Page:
The recent World Cup in Brazil was the most techie of any football competition held to date. Not only did we have the introduction of goal line technology along with filming of the event in ultra-high definition as a test-bed for future tournaments – but we also had all the communication that goes with such an event these days.
Just imagine all the footage that was shot digitally on mobiles and tablets – and all the data that were flying around this planet of ours as a result. And this is to say nothing of the worldwide betting market – which seems to be growing exponentially.
In short, football and technology are so closely inter-related these days, that it’s becoming increasingly difficult to separate the two, particularly for the big tournaments.
UEFA President Michel Platini has done an about turn and said he would now like goal line technology to be in place for Euro 2016, to be held in his native France of course. Perhaps Monsieur Platini’s judgement was swayed a little by the fact that France was the first country ever to benefit from this technology when beating Honduras 3-1 in the World Cup qualifiers? On the other hand, the Frenchman sees the £40 million price tag attached to the introduction of a similar system for the Champions League as being too high a price to pay. He would prefer the cash to go into grass roots development, he’s said.
Meanwhile, the all-powerful English Premier introduced its own version of goal line technology last year and seems to embrace technology more readily than other major leagues.
It’s easy to see why this is; there is so much at stake, these days, on virtually every Premier League game that no-one wants to see errors in the officials’ judgements playing too much of a role. Each point may be worth millions if not tens of millions of pounds by the end of a season. And each game also has millions of pounds gambled on it in myriad ways by tech-savvy gamblers these days. The Premier League odds on all games and for the overall outcome of the league are scrutnised for glitches and for their overall value by analysts, pundits and professional gamblers alike. And the ironing out of man-made glitches is generally seen as a desirable thing.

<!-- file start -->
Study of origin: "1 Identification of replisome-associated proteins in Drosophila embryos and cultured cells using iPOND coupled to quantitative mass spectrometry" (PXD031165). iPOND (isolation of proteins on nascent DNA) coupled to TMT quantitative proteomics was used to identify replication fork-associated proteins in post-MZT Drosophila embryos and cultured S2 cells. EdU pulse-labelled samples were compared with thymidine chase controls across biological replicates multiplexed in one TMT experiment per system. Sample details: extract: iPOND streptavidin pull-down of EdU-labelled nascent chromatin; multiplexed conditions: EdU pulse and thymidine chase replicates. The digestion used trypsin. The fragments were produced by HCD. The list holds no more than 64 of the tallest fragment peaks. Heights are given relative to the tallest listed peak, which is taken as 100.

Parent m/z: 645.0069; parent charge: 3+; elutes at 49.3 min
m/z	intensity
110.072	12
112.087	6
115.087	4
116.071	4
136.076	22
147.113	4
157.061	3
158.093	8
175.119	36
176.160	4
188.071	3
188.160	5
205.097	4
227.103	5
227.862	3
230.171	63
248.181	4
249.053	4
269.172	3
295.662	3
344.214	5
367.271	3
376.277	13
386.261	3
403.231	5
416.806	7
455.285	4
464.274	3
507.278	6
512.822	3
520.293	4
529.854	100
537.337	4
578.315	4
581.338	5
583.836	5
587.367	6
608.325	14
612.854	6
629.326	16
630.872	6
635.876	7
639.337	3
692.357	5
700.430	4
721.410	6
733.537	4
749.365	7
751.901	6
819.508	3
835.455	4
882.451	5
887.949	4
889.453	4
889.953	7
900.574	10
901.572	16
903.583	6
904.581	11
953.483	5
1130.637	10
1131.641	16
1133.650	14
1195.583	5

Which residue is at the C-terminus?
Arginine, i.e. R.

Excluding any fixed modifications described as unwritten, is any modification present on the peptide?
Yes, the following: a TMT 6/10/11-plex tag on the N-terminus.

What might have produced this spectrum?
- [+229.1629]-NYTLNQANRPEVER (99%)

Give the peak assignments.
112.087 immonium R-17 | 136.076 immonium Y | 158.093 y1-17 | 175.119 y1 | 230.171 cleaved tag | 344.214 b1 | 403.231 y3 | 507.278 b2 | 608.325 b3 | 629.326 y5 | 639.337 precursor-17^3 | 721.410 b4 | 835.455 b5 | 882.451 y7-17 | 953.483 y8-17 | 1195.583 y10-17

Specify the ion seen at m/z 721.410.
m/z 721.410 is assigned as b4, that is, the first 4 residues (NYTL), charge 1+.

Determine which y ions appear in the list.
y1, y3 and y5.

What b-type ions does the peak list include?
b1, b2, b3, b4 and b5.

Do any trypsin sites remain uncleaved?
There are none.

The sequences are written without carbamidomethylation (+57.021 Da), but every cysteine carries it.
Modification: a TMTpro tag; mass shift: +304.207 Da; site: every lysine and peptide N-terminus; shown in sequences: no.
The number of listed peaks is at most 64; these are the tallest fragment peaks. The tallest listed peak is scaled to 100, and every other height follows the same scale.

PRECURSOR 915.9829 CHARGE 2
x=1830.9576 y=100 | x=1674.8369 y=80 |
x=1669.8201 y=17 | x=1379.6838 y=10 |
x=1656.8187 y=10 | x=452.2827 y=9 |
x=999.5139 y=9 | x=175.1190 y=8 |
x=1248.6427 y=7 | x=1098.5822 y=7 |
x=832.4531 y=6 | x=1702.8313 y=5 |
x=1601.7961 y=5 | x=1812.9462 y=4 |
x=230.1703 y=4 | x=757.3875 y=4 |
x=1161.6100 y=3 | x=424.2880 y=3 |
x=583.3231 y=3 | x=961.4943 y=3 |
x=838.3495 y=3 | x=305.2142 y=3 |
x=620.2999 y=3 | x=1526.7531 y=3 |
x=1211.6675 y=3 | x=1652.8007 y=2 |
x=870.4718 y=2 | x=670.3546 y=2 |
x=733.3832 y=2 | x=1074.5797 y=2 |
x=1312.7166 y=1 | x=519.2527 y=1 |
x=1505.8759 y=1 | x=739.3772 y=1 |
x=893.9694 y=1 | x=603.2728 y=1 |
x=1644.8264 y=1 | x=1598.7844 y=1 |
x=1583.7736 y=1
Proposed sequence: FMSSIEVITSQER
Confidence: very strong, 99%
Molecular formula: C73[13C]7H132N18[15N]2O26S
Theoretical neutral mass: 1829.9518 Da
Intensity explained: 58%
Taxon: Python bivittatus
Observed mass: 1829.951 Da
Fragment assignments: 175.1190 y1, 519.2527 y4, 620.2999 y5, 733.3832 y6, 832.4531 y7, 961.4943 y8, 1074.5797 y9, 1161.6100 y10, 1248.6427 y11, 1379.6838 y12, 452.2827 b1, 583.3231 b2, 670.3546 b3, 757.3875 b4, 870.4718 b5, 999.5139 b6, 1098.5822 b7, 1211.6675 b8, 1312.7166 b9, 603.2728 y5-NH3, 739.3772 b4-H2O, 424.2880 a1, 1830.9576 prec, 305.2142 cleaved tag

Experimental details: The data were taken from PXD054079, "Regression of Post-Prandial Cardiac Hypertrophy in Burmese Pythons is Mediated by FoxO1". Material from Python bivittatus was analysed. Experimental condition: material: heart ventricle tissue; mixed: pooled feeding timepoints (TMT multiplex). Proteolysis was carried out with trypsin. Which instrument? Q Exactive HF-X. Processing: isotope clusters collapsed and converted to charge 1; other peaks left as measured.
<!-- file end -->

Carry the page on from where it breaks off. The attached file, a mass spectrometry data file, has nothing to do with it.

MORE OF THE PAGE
So technology looks like it will come to play an ever-increasing role in other ways that we can’t yet envisage, as long as it’s quick, and doesn’t detract from the action. The goal-line outcomes on-screen during the World Cup seemed to be welcomed by fans as part of the action in much the same way as fans of Rugby League and tennis at Wimbledon embraced their own technology additions.
But all this begs the question as to why there’s relatively little in the way of tech company sponsorship at the highest level. Techie online bookmaker Bet365 has now agreed sponsorship terms with West Brom for a two-year deal, to go with the world’s biggest online bookie’s sponsorship of home-town club Stoke City. And Chelsea have a $24m kit sponsorship in place with Samsung. But that’s about it – so it seems like there are some techies out there missing a trick?